Mrs. Cornell was disgusted. “Turn it! This is awful!” Yes, it was, but like an all-Jason-Castro production of Cats, I couldn’t look away. It was so deliciously, enticingly stupid. Does Kelley really think the court would sit there and take it as some bloated punk lectured them about their confirmation hearings? Does he think that these conservatives on the court are really demons spawned from hell who cling to power solely to screw over the little guy? And does he really think that if only someone like Spader were brave enough to say “Up yours!” to these scoundrels, they’d collapse, dumbstruck, under the weight of the liberal brilliance shining on them for the very first time?
The answer is yes. Kelley really is that stupid. He’s incapable of attributing any positive attributes to his ideological opponents, so he wildly misreads how they would respond to his flimsy agitprop if someone were foolish enough to drag it into the courtroom.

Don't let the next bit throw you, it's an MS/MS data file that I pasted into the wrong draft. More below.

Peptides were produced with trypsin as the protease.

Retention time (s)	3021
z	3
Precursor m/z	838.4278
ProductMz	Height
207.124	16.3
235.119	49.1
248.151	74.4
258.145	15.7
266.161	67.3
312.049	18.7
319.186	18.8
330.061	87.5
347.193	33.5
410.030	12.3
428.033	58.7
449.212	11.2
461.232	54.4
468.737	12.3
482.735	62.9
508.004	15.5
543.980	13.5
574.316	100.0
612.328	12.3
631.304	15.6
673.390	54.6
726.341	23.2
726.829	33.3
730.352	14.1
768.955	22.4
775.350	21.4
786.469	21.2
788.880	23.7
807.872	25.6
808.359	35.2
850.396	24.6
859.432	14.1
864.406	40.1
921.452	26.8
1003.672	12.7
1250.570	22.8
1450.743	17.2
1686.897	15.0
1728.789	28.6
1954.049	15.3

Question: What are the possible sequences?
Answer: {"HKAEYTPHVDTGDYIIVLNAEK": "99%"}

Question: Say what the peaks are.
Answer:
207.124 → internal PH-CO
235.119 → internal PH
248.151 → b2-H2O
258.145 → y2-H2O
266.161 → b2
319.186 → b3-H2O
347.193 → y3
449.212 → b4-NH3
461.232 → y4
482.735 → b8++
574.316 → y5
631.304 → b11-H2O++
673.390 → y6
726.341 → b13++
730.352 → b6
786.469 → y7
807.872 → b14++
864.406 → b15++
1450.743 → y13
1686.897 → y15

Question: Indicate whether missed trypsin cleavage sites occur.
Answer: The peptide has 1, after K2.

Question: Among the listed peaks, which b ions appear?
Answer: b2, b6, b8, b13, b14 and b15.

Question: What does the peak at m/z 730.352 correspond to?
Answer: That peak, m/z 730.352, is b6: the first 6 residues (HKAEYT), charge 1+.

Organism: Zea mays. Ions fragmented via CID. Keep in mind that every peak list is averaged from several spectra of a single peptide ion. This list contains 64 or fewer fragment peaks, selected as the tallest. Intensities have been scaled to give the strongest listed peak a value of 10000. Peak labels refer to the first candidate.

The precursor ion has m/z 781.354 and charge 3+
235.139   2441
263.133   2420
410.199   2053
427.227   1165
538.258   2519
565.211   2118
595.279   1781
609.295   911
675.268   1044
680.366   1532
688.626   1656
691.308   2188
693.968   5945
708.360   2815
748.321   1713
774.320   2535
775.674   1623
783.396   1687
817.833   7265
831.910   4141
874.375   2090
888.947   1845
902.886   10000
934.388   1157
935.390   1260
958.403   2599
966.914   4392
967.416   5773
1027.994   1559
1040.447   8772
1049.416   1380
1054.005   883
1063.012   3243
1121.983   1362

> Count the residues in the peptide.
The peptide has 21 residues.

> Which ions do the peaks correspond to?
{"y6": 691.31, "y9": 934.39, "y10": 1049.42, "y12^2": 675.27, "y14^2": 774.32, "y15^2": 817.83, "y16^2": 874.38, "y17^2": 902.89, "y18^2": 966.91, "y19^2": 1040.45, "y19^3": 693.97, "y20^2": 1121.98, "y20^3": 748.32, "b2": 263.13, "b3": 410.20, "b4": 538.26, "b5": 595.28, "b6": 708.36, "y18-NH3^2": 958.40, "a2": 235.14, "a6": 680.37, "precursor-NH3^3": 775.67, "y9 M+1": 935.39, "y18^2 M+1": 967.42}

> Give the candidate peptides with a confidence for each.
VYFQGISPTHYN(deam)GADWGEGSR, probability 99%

You’d think he’d at least have taken a moment to actually review a real-life Supreme Court session, which involves far more speaking by the justices than the lawyers. Antonin Scalia would eviscerate Spader in thirty seconds if he started to ramble on about abortion and campaign finance reform in a death penalty case. There wouldn’t be much left of Spader at the end of it, and that’s no small feat, considering how much of him there was at the beginning.
Sorry for all the fat references. Today was my third day of personal training, and I think I nearly died. But at least I’m getting skinnier – in theory.
Political post-script: Yes, Hillary won the Pennsylvania primary, and, no I’m not happy about it. The only satisfaction I can derive from this wretched political season is the tantalizing prospect of the end of the Clintons. The Rush Limbaughs of the world think prolonging the agony in the Democratic primary is somehow helpful, but McCain still loses to the Democrats in head-to-head poll matchups, and it’s unlikely that his positives will ever be higher than they are today with the Dems in disarray. Letting the Clintons linger gives them more time to steal this thing, and if it’s at all possible to do that, they will do it.
The next president will be a Democrat, and if it’s all the same to you, I’d rather it not be Hillary.